TechRepublic member Ravi vents about his frustration with testers who don't read messages or log files, fail to isolate or fully communicate problems they come across, or lack a basic knowledge of the environment they're testing.
I got back to my desk after a short break and found several new e-mails in my inbox. One name instantly caught my eye. It was a colleague who had been assigned to test a script I had written. There were three e-mails from him, all within the space of about six minutes. The first e-mail just said “The script does not work.” The second one, which was time-stamped about two minutes later, read, “I had not made the script executable! But now it seems to produce garbage!” And the third exclaimed, “Ravi, it is all fine! I was looking in the wrong directory!”
Though I was annoyed about the haste with which the tester had shot off these messages, I did take a moment to chuckle to myself about this series of e-mails. “Testers do try to do their bit to break the monotony of the day,” I thought to myself.
However, jokes aside, if you’re a developer, I’m sure you’ve come across some testers who seem to define testing as “testing the developer.” Their dictionary seems to read:
Testing n. the art of testing the developer, or his patience
You send them a program, and they dutifully put it through the test — either by double-clicking on the executable or typing in the name of the executable on the command line and hitting Enter. And then comes the pat response, “Ravi, the program does not work!”
Sometimes there’s something more than just that terse statement — a brief line or two describing what happens when the program executes, or perhaps an even more elaborate explanation. There may even be a screenshot, which hopefully shows you what’s wrong or at least where to start looking. Rarely is there any mention of efforts made to analyze the problem or to eliminate some factors and isolate the cause of the problem.
Of course, the error could be a comma, a colon, or some other simple thing that you missed when you were tracking the football score rather than your code. In such cases, I’m sure you are suitably contrite, apologize, and try to make up in some way. However, just as often or probably more so, difficulty arises when the tester is watching something other than the program execution or the program’s results.
I’ve come across many instances where simple actions on the tester’s part could have helped him or her get past the reported obstacle, or at least explain the cause of the apparent failure of the program. This includes checking to see if the system had a reasonable amount of free disk space, reading the messages that you — the thoughtful developer that you are — made the program display when running into problems, or viewing the log files that are, after all, meant to be read by the user.
The tester depends on the developer to think of all possible errors and trap them. He also expects that the developer will create enough of a trail to be able to track an error back to its cause. However, I believe it’s at least a part of the tester’s duty to attempt to identify the problem correctly and also the cause, if possible.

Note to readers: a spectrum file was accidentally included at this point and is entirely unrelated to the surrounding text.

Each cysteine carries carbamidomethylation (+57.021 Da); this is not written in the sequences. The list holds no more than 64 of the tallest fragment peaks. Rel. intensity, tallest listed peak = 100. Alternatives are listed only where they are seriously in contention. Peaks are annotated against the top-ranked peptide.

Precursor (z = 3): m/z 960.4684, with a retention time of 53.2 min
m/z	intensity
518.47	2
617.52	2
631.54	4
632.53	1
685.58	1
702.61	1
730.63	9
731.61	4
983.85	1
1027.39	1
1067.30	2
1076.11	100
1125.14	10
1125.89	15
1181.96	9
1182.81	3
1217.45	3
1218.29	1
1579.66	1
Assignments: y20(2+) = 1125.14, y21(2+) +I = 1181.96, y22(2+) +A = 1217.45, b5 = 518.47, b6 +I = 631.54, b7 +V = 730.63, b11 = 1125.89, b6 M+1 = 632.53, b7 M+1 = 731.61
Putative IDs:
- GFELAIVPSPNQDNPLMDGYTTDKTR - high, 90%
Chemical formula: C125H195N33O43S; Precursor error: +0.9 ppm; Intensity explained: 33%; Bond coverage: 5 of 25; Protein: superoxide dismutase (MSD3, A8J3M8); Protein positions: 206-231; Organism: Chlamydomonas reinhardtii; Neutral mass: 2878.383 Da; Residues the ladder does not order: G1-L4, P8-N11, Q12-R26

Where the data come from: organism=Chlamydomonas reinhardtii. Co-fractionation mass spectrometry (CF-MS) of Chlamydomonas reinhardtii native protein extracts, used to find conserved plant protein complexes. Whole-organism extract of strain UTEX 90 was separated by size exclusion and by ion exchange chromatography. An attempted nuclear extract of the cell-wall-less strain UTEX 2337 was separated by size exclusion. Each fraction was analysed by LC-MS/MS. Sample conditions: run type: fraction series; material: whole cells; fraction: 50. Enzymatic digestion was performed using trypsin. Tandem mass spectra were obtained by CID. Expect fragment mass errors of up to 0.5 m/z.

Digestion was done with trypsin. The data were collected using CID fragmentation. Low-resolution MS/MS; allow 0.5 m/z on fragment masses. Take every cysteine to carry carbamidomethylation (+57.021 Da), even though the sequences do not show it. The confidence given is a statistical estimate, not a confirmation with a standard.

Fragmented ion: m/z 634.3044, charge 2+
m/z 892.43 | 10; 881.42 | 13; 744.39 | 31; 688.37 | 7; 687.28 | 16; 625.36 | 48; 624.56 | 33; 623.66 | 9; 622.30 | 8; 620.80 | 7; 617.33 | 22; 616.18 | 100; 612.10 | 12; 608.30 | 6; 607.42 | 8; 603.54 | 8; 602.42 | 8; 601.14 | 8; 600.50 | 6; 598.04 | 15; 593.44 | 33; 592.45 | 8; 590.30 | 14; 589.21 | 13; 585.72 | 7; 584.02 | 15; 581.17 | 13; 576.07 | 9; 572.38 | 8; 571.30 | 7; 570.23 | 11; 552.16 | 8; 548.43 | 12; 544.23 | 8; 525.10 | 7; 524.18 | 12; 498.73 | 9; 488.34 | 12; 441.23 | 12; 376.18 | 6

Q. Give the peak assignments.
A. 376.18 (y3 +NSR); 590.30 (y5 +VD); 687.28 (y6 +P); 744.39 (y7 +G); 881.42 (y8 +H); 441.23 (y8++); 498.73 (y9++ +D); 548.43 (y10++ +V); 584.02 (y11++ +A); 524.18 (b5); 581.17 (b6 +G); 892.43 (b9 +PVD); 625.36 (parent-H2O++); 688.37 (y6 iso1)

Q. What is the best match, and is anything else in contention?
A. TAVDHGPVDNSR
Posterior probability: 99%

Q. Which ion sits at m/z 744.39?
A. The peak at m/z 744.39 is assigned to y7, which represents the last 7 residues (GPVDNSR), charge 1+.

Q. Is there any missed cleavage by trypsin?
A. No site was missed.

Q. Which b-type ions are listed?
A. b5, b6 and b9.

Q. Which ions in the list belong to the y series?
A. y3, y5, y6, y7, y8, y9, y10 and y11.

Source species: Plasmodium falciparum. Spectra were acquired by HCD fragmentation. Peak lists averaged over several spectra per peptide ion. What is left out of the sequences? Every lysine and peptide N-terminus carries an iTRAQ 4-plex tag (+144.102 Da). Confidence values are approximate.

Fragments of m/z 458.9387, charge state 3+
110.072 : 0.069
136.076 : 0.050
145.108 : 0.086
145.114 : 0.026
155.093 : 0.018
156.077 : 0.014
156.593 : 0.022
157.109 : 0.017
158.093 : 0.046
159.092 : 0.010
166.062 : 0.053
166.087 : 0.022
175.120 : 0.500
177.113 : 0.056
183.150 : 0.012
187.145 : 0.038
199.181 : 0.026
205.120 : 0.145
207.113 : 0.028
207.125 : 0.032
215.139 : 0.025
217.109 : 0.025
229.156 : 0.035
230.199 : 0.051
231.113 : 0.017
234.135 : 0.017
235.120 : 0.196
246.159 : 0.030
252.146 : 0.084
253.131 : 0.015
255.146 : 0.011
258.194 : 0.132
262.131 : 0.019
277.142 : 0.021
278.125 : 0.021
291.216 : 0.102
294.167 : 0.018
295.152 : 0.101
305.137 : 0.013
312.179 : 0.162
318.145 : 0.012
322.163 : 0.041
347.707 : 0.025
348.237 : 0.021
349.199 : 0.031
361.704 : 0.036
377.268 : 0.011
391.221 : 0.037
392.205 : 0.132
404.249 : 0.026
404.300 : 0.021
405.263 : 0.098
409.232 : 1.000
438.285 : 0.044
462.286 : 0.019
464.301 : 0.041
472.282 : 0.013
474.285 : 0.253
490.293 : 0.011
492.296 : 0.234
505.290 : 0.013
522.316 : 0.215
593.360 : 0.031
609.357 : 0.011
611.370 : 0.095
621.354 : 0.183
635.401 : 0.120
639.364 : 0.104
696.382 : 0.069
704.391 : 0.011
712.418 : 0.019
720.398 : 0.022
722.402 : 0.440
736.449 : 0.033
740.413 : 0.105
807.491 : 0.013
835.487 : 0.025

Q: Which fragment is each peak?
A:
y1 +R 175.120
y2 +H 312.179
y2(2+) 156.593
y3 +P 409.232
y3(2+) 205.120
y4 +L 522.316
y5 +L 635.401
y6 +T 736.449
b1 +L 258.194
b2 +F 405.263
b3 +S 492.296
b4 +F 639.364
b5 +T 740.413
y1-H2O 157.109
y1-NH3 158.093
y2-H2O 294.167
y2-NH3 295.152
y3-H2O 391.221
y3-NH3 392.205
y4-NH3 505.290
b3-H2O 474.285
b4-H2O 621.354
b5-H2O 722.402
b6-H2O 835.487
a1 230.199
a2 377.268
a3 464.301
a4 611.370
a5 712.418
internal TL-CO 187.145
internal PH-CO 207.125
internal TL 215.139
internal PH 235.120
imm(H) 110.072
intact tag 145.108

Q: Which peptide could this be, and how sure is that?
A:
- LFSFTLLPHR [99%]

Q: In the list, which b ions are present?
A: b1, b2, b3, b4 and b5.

The tester should, at the very least, accurately report the problem that he or she comes across when testing. Often a program, or a set of programs, passes through several intermediate steps before concluding. If the program runs into an error, surely the tester can attempt to determine the steps that were completed before aborting. This not only gives the developer a clue about what could have gone wrong, but it also helps speed up the resolution of the error, as well as the conclusion of the development and testing cycle.
Apart from the occasional lack of cooperation from the tester, developers might come across situations where the tester appears to lack some basic skills. A developer colleague once told me about his experience with an inept tester. The project being tested ran on UNIX. It consisted of a bunch of programs and UNIX shell scripts that were put together inside a proprietary package, which ran the programs and scripts in sequence. When the tester ran into problems, he contacted my colleague for assistance, who in turn suggested that the best option was perhaps to step through the package and try to run each program or script manually, in sequence. He was flabbergasted when the tester responded, “How do I run the script manually?”
While some questions can be raised about the project manager’s choice of tester, it isn’t unreasonable to expect that the tester has a basic knowledge of the environment on which the program or project runs.
It may not seem like it, but I do sympathize with testers. They have an unenviable job, having to run the same program again and again, looking for errors that may never show up. And testers do help discover those instances when the developer bungled before a client does. But if they would pay some heed to the areas I have mentioned, life could be a lot easier for us all.